The Cdk inhibitors p21 and p27 have been implicated in promoting Cdk/Cyclin assembly and inhibition. To examine the impact of disrupting p21 and p27 expression on proliferation in the small and large intestine, animals were injected with BrdU two hours prior to sacrifice. BrdU incorporation was assessed in at least three different age and sex matched mice per genotype. Labeled cells were counted in well-orientated crypts of similar size/depth in at least three mice per each region of intestine. No significant differences were found in the number of epithelial cells replicating DNA in the small intestine (Figure 2) or colon (Figure 3). All proliferating epithelial cells were localized to the crypt region. Rare BrdU positive cells that appear to be lymphocytes were also detected interspersed within the epithelium or in the lamina propria, the loose connective tissue at the core of each villus that contains fibroblasts, lymphocytes and other hematotpoietic cells, in double knockout mice (Figure 2B).
Since several studies cited above have implicated p21 and p27 in regulating differentiation of intestinal epithelial cells, we examined the differentiation of various cell types in the small intestine, using a variety of different techniques. RNase protection assays did not reveal any significant differences in the expression of genes encoding the following lineage specific markers: sucrase isomaltase (absorptive enterocytes) 32, intestinal trefoil factor TFF3 (goblet cells) 33 or Cryptdin 1 (Paneth cells)34 (Figure 4).
A report that that suggested that differentiation of absorptive cells was impaired in p27 null mice 21 led us to more closely examine differentiation of absorptive cells in all of the genotypes. As a marker for this cell type we examined expression of intestinal fatty acid binding protein (I-FABP), a small intestinal-specific fatty acid binding protein that represents approximately 3% of the cytoplasmic protein of enterocytes 35, 36. Immunohistochemistry and immunoblotting experiments (Figure 5) did not reveal diminished levels of iFABP expression in p27 null mice or any of the genotypes examined. A representative immunoblotting experiment is shown in Figure 5B. Variations in iFABP are greatest between littermates of the same genotypes in this particular experiment, perhaps due to differences in nutritional intake since the mice were allowed free access to food and water. This experiment was repeated with several groups of animals, with similar outcomes. In no instance did absorptive cell differentiation appear impaired in the p27-deficient animals.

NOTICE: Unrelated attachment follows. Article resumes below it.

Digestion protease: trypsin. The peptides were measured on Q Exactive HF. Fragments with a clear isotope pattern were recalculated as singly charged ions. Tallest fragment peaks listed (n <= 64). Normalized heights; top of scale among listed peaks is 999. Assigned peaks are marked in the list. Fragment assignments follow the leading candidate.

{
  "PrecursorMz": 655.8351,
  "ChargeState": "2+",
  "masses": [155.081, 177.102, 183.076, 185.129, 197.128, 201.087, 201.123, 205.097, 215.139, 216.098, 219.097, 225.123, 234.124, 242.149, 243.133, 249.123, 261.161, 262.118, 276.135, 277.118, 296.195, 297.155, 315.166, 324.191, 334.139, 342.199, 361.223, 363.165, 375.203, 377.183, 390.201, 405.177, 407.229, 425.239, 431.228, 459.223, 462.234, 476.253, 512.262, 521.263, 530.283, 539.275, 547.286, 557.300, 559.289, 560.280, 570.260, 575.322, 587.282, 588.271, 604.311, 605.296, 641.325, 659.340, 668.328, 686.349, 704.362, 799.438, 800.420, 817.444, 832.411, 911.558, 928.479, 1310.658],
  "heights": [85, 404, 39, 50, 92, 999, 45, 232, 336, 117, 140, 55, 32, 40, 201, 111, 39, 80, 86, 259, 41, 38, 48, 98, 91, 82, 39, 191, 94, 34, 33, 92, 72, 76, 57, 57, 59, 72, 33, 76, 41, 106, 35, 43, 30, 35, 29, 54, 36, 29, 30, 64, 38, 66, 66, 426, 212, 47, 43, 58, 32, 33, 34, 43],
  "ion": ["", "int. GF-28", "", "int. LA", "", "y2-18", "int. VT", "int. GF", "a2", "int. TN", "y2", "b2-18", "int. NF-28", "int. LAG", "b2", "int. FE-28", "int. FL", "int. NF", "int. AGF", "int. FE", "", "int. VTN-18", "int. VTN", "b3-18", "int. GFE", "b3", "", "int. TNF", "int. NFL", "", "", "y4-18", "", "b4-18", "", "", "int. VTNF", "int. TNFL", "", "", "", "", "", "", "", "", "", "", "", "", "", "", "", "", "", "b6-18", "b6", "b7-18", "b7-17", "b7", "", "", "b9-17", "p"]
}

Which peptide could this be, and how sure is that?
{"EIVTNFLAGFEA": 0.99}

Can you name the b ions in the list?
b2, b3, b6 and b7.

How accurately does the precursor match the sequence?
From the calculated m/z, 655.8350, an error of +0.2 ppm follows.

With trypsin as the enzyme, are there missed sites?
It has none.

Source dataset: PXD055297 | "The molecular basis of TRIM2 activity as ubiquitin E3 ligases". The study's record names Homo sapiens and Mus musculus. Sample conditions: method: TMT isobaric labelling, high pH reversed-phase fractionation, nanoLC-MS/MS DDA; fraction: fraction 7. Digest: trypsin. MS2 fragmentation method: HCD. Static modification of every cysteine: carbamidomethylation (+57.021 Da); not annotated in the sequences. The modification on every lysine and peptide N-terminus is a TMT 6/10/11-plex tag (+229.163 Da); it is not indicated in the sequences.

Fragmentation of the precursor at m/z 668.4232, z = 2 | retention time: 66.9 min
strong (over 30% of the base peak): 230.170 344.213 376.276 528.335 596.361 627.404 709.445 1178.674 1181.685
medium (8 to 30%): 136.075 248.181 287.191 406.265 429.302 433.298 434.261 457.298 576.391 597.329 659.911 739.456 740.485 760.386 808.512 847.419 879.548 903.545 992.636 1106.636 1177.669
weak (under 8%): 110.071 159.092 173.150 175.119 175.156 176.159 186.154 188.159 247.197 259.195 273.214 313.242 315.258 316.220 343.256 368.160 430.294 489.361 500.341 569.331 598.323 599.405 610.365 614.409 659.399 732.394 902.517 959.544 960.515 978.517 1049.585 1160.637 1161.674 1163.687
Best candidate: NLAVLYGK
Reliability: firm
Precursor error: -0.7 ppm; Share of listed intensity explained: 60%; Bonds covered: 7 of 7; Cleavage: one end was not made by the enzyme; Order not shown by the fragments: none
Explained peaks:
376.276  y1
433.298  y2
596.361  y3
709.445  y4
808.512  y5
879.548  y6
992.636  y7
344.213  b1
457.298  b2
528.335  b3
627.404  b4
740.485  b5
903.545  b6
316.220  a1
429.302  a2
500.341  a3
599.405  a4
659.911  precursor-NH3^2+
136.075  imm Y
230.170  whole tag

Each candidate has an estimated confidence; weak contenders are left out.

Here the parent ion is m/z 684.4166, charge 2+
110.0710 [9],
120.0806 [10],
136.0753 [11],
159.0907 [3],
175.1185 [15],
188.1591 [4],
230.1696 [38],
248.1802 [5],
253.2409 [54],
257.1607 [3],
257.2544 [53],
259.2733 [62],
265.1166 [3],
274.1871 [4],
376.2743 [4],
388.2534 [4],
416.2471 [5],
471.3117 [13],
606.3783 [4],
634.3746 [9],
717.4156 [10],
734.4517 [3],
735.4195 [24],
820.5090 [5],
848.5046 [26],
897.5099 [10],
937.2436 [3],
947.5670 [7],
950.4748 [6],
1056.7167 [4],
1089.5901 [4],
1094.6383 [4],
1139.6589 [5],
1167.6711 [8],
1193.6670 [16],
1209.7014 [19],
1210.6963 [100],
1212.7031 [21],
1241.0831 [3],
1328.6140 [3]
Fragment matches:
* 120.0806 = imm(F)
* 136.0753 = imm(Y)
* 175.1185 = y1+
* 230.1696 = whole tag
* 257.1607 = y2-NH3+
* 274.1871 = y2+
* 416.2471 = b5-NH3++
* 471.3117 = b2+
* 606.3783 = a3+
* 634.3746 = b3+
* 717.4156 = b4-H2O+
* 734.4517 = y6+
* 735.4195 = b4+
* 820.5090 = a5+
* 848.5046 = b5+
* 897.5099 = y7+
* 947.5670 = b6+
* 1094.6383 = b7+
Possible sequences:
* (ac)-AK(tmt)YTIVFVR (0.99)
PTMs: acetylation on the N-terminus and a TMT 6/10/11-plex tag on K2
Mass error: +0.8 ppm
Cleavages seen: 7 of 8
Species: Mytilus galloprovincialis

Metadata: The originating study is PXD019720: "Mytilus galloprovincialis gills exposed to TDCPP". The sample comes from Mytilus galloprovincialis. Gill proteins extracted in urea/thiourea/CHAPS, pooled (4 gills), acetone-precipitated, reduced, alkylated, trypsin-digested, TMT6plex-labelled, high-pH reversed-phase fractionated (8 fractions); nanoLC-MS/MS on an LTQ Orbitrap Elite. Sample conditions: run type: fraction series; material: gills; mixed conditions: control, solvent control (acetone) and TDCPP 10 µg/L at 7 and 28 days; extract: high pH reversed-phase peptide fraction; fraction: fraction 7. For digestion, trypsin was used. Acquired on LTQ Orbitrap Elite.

Differentiation of mucus secreting goblet cells was examined using Periodic acid-Schiff (PAS) staining that is specific for carbohydrates. PAS positive goblet cells stain pink. PAS positive cells were counted on multiple villi along a fixed length (400 µm) in at least three mice per genotype. We did not detect reduced PAS staining in p27 null mice as recently reported 37. A modest, but significant increase in goblet cell number was detected in mice lacking both p21 and p27 (Figure 6B). However this increase was not sufficient to have an impact on overall TFF3 expression levels (Figure 4). Enteroendocrine cell differentiation was examined with antibodies specific for synaptophysin, a marker for a subset of intestinal enteroendocrine cells 38. Similar numbers of synaptophysin positive cells were present in all genotypes examined (Figure 6C).
Induction of p21 expression in the Ls174T human colon carcinoma cell line was found to induce expression of several differentiation markers including Ephrin B1 15, which may have an impact on Paneth cell differentiation or positioning 39, 40. No differences in expression of Paneth cell specific Cryptdin-1 mRNA were detected by RNase protection assays (Figure 4). In addition, further examination of Paneth cell differentiation examining expression of lysozyme, another Paneth cell marker, did not reveal significant differences between the genotypes. Lysozyme positive crypt cells were generally located at the crypt base (Figure 7A) in all genotypes, although in extremely rare instances a lysozyme positive cell could be found in upper regions of the crypts of p21−/− mice (Figure 7B). Comparable levels of lysozyme were detected in all four genotypes (Figure 7C).
We examined expression of a variety of cell cycle regulated genes in intestines of wild type, p21−/−, p27−/− and double knockout mice. Expression profiles in the colons of multiple age-matched male or female mice was compared and are shown in Figure 8A and B. The primary difference in protein expression detected between the different genotypes in the colon was a striking reduction in Cyclin D2 expression, and to a lesser degree reduced Cyclin D3 expression in the absence of p27 expression.
Epithelial cells in the small and large intestine exit the cell cycle as they migrate and terminally differentiate. Expression of the Cdk inhibitors p21 and p27 in differentiated intestinal epithelial cells raised the possibilities that these proteins are regulators of either cell cycle exit and/or differentiation itself. Here we focused on the examining functions of p21 and p27 during normal intestinal homeostasis and found that regulated proliferation and differentiation is maintained even in the absence of both Cyclin kinase inhibitors. Neither p21 nor p27 is required for Cdk/Cyclin inhibition or assembly in the regenerating epithelial linings of the intestine.